Religion and Belief

I’m not a believer, nor a member of any religion. I never have been. My wife, on the other hand, is Catholic and has a strong belief in god. For her, belief is a source of strength: a firm anchor that she can rely on to remain fast in the face of an ever-changing world.

My mother felt similarly; she wasn’t religious in the sense of attending church or praying regularly but she maintained her strong faith. I was always puzzled by people’s belief in the divine. I have never felt any sense that there was some ubiquitous presence. There’s just me and the universe around me.

My natural curiosity has led me to speculate about religion and belief since I was a child. A particularly cynical child who could not imagine any benefit from subscribing to the archaic, male-dominated, hierarchical view of the world promoted by the Christian churches. I had–and still have–a consistent world-view that works for me with no obvious gaps into which I feel compelled to fit a divine entity.

However, as I have matured I have come to recognize that their beliefs do provide comfort to some people. Something to hold on to: as long as they maintain their grip they cannot become lost. It provides a sense of security, a safe haven. A sense of familiarity and unchanging stability that feels like home.

That is a feeling I can identify with, although my personal comfort derives from being in a predictable environment with well-established routines. In some ways this mirrors the trappings of religion with days being measured by regular masses and prayers, the familiar Sunday attendance at a church service. Echolalia substitutes for the recitation of the Rosary; stims rather than the sign of the cross. Subconscious ritual.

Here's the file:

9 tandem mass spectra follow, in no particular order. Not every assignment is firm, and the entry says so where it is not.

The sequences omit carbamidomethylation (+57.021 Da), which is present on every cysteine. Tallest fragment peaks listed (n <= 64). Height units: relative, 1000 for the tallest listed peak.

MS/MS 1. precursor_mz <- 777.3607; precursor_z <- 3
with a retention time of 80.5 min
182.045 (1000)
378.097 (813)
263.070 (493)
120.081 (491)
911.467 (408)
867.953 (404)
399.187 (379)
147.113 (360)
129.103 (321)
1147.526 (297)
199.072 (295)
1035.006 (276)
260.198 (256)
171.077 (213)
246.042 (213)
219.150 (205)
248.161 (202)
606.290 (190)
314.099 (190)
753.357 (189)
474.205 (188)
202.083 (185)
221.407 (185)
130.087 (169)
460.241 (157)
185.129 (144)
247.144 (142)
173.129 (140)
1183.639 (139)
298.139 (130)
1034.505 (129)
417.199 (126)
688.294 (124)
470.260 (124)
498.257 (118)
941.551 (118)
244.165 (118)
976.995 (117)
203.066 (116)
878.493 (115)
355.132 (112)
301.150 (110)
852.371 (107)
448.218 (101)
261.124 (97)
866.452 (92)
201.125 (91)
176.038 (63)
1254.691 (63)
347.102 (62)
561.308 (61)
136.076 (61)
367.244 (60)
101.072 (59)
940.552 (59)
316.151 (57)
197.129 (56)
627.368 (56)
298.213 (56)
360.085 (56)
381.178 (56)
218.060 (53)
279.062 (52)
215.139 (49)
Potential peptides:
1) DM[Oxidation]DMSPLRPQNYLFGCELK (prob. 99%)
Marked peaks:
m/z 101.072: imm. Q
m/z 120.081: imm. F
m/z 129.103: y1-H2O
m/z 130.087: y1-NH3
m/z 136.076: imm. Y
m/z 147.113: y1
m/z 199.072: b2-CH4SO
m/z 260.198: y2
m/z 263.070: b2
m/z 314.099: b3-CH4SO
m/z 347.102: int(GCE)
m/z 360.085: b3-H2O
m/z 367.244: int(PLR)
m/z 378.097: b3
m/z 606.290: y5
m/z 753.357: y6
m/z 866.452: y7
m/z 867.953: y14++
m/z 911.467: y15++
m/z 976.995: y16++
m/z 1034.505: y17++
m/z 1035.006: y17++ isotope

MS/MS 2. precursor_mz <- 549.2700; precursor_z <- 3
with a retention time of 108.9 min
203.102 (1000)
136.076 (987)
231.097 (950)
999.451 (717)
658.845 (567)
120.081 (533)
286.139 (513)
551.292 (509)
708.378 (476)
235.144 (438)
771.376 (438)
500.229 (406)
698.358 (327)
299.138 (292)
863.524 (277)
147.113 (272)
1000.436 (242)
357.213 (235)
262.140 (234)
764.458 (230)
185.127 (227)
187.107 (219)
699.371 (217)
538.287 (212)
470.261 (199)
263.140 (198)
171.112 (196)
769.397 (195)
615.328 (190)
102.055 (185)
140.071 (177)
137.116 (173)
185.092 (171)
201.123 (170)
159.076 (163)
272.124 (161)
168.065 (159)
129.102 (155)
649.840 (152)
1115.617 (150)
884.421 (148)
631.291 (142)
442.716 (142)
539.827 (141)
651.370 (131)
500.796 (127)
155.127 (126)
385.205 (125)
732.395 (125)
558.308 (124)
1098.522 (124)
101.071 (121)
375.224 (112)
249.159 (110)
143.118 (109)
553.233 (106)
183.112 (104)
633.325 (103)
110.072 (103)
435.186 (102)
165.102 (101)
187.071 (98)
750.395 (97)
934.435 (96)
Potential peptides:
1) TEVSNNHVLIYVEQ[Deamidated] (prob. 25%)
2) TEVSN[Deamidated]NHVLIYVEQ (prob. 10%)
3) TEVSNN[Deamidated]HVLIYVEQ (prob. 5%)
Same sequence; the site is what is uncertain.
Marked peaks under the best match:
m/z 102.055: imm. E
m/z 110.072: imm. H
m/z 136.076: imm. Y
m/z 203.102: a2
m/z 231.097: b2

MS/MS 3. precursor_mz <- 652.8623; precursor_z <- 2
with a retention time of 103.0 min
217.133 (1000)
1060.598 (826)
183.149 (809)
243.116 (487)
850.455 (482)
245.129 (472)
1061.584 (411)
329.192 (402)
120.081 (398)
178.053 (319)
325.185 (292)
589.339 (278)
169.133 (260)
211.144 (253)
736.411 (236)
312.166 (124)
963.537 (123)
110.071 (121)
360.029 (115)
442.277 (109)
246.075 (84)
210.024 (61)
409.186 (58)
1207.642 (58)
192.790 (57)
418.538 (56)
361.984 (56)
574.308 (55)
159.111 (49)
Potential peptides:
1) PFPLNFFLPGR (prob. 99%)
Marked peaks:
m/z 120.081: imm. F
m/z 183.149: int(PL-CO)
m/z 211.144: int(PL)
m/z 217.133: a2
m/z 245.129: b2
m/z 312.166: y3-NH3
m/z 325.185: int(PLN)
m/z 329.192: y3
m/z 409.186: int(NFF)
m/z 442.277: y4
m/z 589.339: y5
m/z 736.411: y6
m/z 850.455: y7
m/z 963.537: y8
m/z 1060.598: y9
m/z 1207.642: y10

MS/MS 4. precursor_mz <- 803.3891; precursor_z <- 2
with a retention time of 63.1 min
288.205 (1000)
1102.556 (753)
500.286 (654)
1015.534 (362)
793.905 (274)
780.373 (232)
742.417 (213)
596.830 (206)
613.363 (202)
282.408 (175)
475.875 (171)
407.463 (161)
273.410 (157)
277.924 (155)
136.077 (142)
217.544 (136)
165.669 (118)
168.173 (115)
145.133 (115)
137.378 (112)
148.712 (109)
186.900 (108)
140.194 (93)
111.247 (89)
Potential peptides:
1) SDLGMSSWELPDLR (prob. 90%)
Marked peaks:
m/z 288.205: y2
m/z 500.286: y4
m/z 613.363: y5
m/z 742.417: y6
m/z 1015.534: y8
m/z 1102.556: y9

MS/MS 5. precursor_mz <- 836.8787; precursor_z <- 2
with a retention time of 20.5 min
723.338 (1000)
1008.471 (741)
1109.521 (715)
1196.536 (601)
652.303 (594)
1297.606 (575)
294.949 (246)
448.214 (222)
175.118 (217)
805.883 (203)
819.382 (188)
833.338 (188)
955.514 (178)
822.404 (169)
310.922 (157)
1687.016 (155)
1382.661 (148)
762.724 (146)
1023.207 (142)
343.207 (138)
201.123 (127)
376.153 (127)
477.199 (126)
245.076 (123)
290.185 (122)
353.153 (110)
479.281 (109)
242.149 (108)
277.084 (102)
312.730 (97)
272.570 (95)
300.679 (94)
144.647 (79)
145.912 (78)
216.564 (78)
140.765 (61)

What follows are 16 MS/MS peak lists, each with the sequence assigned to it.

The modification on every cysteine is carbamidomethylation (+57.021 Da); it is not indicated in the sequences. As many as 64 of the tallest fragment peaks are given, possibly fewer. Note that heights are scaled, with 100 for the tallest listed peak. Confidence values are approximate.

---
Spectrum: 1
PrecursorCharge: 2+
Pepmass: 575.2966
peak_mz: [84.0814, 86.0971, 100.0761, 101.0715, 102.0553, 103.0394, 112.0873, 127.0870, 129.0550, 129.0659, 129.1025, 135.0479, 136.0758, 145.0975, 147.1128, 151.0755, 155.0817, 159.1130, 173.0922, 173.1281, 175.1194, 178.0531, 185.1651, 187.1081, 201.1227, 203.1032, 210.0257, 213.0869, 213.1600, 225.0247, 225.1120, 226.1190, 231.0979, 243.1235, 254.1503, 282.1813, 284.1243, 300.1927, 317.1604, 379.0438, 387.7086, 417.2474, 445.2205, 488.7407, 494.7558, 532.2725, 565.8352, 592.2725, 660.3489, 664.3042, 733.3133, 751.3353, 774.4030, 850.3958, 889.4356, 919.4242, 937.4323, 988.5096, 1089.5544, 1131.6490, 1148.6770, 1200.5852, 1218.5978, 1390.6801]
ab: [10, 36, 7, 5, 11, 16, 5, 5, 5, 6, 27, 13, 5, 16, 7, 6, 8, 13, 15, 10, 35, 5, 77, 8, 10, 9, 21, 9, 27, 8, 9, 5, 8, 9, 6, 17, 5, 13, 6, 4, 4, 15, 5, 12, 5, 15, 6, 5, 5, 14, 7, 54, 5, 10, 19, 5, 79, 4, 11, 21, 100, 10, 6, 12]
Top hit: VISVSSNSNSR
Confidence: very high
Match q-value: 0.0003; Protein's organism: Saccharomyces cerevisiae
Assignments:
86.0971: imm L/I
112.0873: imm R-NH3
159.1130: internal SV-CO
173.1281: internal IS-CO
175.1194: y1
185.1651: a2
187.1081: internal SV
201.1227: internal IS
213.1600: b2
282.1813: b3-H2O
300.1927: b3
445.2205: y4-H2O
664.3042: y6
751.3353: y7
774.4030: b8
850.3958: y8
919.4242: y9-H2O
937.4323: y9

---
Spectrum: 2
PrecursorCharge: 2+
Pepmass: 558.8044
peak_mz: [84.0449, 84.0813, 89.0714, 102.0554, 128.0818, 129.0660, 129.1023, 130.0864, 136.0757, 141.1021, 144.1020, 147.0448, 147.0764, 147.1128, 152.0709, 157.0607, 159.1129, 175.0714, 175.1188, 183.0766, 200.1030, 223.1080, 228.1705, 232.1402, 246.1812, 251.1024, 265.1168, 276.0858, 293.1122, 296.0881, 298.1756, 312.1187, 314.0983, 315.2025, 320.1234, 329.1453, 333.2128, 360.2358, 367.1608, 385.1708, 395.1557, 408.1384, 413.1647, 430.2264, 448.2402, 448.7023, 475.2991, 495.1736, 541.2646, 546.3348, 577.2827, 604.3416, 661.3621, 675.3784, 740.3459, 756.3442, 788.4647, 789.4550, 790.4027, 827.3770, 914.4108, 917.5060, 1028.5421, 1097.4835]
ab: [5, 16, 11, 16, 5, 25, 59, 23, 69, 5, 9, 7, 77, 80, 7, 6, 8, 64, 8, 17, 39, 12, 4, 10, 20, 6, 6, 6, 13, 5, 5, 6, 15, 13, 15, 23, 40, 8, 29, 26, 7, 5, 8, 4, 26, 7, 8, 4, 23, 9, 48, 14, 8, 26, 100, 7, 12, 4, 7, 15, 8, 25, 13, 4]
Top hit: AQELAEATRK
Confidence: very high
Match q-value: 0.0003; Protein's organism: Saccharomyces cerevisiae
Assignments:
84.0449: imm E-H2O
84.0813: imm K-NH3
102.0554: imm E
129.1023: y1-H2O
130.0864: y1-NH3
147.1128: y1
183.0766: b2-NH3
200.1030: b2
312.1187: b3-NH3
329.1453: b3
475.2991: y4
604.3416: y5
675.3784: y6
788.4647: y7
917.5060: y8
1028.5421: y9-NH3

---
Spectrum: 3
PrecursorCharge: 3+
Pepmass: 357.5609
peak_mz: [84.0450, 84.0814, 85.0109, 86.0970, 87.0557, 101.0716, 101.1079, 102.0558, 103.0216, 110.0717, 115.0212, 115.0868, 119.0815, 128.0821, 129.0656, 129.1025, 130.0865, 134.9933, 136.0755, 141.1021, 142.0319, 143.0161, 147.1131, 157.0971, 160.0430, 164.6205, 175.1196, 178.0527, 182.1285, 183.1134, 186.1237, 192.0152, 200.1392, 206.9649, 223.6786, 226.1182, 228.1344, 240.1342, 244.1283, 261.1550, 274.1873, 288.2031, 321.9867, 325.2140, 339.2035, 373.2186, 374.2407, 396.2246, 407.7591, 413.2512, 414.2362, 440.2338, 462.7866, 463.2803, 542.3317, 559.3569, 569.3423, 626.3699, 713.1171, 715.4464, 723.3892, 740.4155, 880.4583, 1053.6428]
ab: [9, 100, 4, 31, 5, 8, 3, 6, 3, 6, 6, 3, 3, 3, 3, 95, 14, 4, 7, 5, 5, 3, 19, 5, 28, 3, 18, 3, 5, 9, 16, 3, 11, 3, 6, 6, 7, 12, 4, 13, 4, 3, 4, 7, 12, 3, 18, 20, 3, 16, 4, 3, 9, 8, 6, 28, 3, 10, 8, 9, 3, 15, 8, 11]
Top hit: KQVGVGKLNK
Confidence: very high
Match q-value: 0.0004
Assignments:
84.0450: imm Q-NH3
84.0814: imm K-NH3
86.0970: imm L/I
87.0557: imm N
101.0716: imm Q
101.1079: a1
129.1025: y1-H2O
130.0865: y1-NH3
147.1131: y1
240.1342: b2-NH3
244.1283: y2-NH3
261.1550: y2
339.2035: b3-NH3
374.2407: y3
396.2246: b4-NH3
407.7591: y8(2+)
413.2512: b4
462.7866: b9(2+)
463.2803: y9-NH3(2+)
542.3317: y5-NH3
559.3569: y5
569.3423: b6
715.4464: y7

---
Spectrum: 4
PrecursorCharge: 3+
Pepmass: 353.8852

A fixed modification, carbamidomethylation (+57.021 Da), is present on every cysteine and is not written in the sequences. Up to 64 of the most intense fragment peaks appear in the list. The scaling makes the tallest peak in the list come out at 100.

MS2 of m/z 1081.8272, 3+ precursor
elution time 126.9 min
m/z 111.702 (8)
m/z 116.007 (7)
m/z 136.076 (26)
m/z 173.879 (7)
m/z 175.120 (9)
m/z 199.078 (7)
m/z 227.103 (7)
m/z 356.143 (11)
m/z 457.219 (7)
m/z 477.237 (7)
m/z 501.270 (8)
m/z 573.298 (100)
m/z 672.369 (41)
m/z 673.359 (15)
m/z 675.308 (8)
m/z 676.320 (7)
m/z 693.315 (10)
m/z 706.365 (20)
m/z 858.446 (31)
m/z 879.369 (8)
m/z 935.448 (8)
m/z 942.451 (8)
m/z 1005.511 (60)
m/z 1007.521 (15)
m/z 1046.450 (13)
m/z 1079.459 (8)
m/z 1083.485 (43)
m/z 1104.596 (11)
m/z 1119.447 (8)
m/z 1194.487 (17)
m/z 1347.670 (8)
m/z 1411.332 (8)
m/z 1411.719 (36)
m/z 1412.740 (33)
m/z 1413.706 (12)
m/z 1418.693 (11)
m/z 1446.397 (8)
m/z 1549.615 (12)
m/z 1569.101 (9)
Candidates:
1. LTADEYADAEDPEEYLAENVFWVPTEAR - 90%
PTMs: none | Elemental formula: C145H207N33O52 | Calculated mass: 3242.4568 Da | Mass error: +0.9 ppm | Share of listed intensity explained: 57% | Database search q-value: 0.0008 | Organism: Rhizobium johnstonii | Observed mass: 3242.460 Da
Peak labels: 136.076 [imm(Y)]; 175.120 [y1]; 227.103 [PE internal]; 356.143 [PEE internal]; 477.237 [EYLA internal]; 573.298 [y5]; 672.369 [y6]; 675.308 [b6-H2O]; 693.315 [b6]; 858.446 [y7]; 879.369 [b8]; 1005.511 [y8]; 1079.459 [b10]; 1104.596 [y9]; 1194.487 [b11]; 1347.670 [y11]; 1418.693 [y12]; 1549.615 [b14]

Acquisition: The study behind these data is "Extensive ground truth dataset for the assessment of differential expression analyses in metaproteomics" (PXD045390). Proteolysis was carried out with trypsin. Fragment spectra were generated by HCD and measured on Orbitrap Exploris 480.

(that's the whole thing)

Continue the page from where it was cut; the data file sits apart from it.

Understanding leads to acceptance. I can understand why their faith is so important to some people, I can see how it gives them strength and support. I accept them as they are.

What I cannot accept is intolerance. Whether it stems from religious teachings or the influence of others in society does not make a difference: intolerance is the opposite of acceptance. It’s hate instead of love. It destroys instead of supporting and nurturing. If your faith truly gives you strength, then be strong enough to love and accept those who are different from you.

Listen

Imagine you couldn’t speak, couldn’t sign to communicate with other people. How could you let them know when you were feeling discomfort or pain? Whether you wanted to go some place, or simply be left alone where you are?

How would you feel when doctors decided you were not competent to make your own decisions about your life? When they took you away from the places and people you were used to? When they denied you access to the tools you use to communicate?

How would you like to be medicated against your will when your distress is interpreted as non-compliance and “bad behavior”? To be punished–hurt and abused–when you are simply acting in a way that is natural for you? To be incarcerated, institutionalized and denied your freedom because somebody believes that not speaking means not thinking?

This has happened to many, many people who are autistic or have other neurological conditions affecting their ability to communicate in conventional ways. It is still happening today. Places like the Judge Rotenberg Center in Massachusetts inflict pain and fear in an attempt to force compliant behavior; instead they cause long-term harm including PTSD.

Sharisa Kochmeister was denied the right of access to her communication devices, deemed not competent and made a ward of Jefferson County, Colorado. She has been removed from her home and family, and they have been prevented from contacting each other except for a very few highly-constrained supervised visits.

What will it take for all of us to live secure in the knowledge that we will not face such arbitrary denial of our rights? That we will not be detained against our will? That we will be presumed competent regardless of our means of communication?